THE SPRING OF 2003, I was in Addis Ababa, Ethiopia. Just an amazing experience in so many ways, and here is a snippet.
I was looking for a Catholic church to go to mass one Sunday and found that I was in walking distance of the Vatican embassy.
The priest celebrating mass was a tall, handsome man. He spoke English with an accent and in the chapel that beautiful morning, I felt completely at home.
This priest was a citizen of Sri Lanka, no doubt rotating through Ethiopia for a time, and then off to another part of the world.
I would think we all know what happened in Sri Lanka this past Easter Sunday, and I couldn’t help but think of this priest and how in so many ways we are all connected in this world.
The images from the aftermath of Sri Lanka were almost too much to bear. So many children; too many beautiful children.
The Christian Post described what happened at Zion Church in the city of Batticaloa.
“Today was an Easter Sunday school at the church,” said Caroline Mahendran, a Sunday school teacher, “and we asked the children how many of you are willing to die for Christ? Everyone raised their hands. Minutes later, they came down to the main service and the blast happened. Half of the children died on the spot.”
Pictures of young girls in their First Communion dresses were particularly distressing, as was one mom cradling her son.
Do I have to look at this? Yes, I thought.
We cannot deny the reality of what is going on in our world, even though it is woefully under reported.
According to World Watch International, they estimate 200 million Christians face some type of persecution today. Respected journalist John Allen said that “the low-end estimate for the number of new Christian martyrs every year is around 8,000; while the high-end runs to 100,000. That works out to either one new martyr every hour, or every five minutes.” He called this a “human rights scourge.”
It seems in the aftermath of these atrocities, and we are not talking always about Christian martyrs, blame is assigned to some group or ideology or even a particular person, and then the dust settles, and we move on.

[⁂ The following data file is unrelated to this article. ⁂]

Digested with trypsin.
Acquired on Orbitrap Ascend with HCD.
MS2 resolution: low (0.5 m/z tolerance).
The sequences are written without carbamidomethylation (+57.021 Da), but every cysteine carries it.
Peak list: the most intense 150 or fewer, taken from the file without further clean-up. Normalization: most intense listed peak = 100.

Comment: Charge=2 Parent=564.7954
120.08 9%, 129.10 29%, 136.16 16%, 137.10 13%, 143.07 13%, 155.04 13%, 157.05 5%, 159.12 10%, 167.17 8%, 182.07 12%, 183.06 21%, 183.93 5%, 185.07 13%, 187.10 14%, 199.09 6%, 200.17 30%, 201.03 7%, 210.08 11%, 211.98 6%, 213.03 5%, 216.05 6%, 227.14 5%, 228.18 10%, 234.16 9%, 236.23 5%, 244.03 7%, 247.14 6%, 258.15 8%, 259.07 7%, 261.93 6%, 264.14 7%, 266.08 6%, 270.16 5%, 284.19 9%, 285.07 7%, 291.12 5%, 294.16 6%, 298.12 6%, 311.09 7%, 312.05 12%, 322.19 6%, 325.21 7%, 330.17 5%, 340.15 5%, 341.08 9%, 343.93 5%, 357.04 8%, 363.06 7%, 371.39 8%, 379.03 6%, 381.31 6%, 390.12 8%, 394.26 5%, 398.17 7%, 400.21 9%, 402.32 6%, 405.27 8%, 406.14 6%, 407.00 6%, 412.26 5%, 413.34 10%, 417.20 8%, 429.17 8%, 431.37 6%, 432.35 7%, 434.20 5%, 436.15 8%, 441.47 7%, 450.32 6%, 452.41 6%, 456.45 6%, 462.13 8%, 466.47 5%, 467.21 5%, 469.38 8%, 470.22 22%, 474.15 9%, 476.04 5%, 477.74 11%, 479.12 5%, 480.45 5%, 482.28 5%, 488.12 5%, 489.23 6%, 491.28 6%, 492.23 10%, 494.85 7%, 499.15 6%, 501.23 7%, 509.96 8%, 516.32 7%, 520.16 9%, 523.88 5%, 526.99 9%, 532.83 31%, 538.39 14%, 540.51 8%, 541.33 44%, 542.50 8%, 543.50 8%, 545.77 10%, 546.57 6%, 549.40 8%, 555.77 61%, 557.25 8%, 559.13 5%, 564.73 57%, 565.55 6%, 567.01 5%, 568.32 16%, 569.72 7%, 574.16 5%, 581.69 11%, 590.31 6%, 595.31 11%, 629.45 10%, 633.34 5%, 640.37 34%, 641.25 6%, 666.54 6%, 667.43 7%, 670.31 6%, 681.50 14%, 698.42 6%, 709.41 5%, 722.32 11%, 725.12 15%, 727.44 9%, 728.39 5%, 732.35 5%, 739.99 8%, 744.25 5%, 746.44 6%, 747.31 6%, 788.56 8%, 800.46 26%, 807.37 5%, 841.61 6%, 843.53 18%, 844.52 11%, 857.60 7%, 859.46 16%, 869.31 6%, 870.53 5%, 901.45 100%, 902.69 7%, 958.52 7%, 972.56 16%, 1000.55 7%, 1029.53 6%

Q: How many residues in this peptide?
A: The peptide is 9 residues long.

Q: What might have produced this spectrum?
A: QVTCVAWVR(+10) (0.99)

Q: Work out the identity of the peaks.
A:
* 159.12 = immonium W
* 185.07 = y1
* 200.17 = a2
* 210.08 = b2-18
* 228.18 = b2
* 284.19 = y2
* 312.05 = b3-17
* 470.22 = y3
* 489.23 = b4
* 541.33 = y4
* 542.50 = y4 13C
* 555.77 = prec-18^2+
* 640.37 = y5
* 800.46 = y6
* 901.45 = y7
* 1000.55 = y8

It’s easy to feel helpless at times and this is part of the human condition, not knowing what, if anything, to do.
God grants us the ability to act but the words of Jesus, and his actions as well, are the only way to the “way, and the truth, and the life.”
“But I tell you,” Jesus implored us, “love your enemies and pray for those who persecute you” (Matthew 5:44).
This does not negate action, but it does give us a better way.
Just as we communicate with our families and friends, those closest to us, we must communicate with the God who created us.
I encounter many Christians of all stripes who rarely pray.
Grace before meals is nice, but is that it? For many, yes. In truth, they’ve never really tried prayer, or given it much thought.
In turn, when prayers that are pleasing to God are answered, then don’t think of this as a “coincidence.”
Also, expand out of the orbit of personal prayer. In other words, pray for our country, our world, those who are neglected or hungry. God may call you in some way to help alleviate the struggles of so many in our own orbit, or outside it.
I was in Ethiopia at that time because of God — no other way to put it.
Jesus wept because of Lazarus; human tears, divine tears. And he weeps today we should have no doubt. But he also has given us hope in a better way, a lasting, eternal way, and really the only way.
Pray for peace with all your heart.
Issues of Faith is a rotating column by five religious leaders on the North Olympic Peninsula. Mike Acheson is director of religious education at Queen of Angels Roman Catholic Church in Port Angeles and St. Joseph Parish in Sequim. His email is [email protected]